Boundaries in Pleasant Places

Bling Bling came and ate with us last night. We had a massive buffet available and it was all good. Bling sat with Kathy and I. Just the three of us in the room.

She’s been coming by every Wednesday and Friday to get food for herself and her sister. 

Bling is always smiling and grateful. I’ve never seen her angry but she does seem down on occasions. No matter if she’s happy or sad though she’s always polite.

Last night was the first time I felt comfortable enough to have a real conversation with her. I think it helped it was just the three of us. It was conducive to speak freely without worrying about too many ears catching something that wouldn’t be their business.

Questions were meant to be innocent and asked so we could learn more about each other. I was particularly interested in hearing from Bling. 

I thought she was from Terrell but has only been here since 2001.

Originally she lived in LA until she was around 8. Her family stayed in the Crenshaw area. It was known for gangs, crimes, and riots. She told of being a girl and not knowing what side of the street she could walk down because the sidewalks were controlled by gangs. She and her friends were so terrified that they walked down the middle of the street. Even then she was threatened and even beat up as a child.

In hopes of getting away her family moved to several different areas of Las Angeles looking for a safe neighborhood. Having exhausted any hopes in LA they moved to Dallas.

They came to the Southside of Dallas and found it just like the LA neighborhoods and then tried the Westside and other parts of town. Poverty, drugs, and crime surrounded them each location. Some in her family joined in to those activities while she became a target for abuse on occasion.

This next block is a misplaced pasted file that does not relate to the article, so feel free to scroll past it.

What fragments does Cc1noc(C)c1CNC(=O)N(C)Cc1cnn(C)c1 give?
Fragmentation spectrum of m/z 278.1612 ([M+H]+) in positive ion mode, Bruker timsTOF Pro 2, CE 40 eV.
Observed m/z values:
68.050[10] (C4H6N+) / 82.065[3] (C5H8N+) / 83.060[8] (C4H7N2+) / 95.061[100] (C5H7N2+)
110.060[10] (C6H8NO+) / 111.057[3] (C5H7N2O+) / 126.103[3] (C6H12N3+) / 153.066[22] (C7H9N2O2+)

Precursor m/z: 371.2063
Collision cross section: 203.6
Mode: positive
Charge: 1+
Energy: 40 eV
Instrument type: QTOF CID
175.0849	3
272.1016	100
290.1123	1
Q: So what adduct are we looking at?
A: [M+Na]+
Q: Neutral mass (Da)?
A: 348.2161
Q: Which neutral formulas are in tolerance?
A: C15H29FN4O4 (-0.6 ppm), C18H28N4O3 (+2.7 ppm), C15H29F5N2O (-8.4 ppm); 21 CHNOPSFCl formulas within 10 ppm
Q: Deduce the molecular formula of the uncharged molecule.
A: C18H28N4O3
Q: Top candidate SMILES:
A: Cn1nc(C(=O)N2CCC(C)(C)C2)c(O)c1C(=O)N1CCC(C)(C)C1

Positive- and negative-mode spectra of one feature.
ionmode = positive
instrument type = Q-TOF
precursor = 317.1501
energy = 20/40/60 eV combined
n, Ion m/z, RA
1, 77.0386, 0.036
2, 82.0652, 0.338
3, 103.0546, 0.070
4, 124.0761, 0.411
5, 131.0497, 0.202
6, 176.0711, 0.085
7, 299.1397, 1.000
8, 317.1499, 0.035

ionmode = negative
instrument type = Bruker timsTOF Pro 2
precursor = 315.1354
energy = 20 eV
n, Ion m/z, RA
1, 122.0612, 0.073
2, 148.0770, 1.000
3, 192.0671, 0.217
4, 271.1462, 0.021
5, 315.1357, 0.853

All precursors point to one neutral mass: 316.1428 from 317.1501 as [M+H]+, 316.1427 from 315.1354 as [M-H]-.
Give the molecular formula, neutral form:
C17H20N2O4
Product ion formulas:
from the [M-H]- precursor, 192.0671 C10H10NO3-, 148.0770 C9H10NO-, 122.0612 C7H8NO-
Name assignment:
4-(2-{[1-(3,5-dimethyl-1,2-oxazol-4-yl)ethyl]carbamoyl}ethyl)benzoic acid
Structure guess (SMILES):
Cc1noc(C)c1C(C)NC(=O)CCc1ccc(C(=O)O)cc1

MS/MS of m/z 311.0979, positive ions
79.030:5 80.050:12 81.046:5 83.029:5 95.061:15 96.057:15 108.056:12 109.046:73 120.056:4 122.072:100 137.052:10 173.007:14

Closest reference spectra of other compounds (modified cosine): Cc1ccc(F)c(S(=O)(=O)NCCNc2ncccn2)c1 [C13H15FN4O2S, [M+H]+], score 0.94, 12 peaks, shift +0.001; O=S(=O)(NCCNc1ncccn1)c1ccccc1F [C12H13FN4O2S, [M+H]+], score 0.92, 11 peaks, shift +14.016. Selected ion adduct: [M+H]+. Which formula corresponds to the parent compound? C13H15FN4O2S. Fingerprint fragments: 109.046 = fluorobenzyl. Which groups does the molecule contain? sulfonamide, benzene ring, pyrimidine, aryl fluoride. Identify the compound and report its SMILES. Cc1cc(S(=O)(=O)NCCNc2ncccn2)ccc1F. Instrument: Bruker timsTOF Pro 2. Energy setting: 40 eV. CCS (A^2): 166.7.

They finally came to Terrell but trouble was here as well. Family members died on the street. Some became incarcerated. Others died of illness. Bling currently cares for a younger sister who has three tumors in her. 

All she has known is poverty, loneliness, injustice, heart ache, and despair. At 57 she still seems like a frightened young girl in a world that ignores her in her desperate state. 

I happened to glance at Kathy while Bling told her story. It was hard to see through the tears building in my eyes but I think Kathy had tears already rolling down her cheeks.

Bling finished her story and looked at me.

“I’m so sorry for all you’ve had to endure,” I said. “You’re so strong and courageous. Thank you so much for sharing with us. You are an inspiration to us and I am very honored that you would open up and tell us your story.”

She lowered her head and released the sobs and tears for a moment as she put her face into her hands.

“God has been with you this whole time and His heart has ached for you through all this. I can’t imagine how deep His Love is for you,” I said. “One day when we all open our eyes, we will be in our new home and will be able walk on either side of the street with no fear. You will see your loved ones and we will all be how we should be.”

How could it be after hearing the horror and pain of her life that there was something pleasing happening for the three of us? It was not just a therapeutic release in her or sympathy from us. It was a joining of hearts. Kathy and I discovered ourselves in her story. We became one and it was a wonderful discovery of souls brought together by our Father. It’s a special place. A pleasant place. It’s a territory with a name.

Kinship.

About

Don is the pastor of Serenity Corner. He has been married for 38 years to Elaine Ledbetter, is the father of six children, grandfather to 17 grandchildren, close friend of a few, friendly to most, and tolerant toward a couple of old sore heads. Received an acceptable education from Carson Newman College and University of Tennessee Knoxville. The most memorable education has been from making mistakes.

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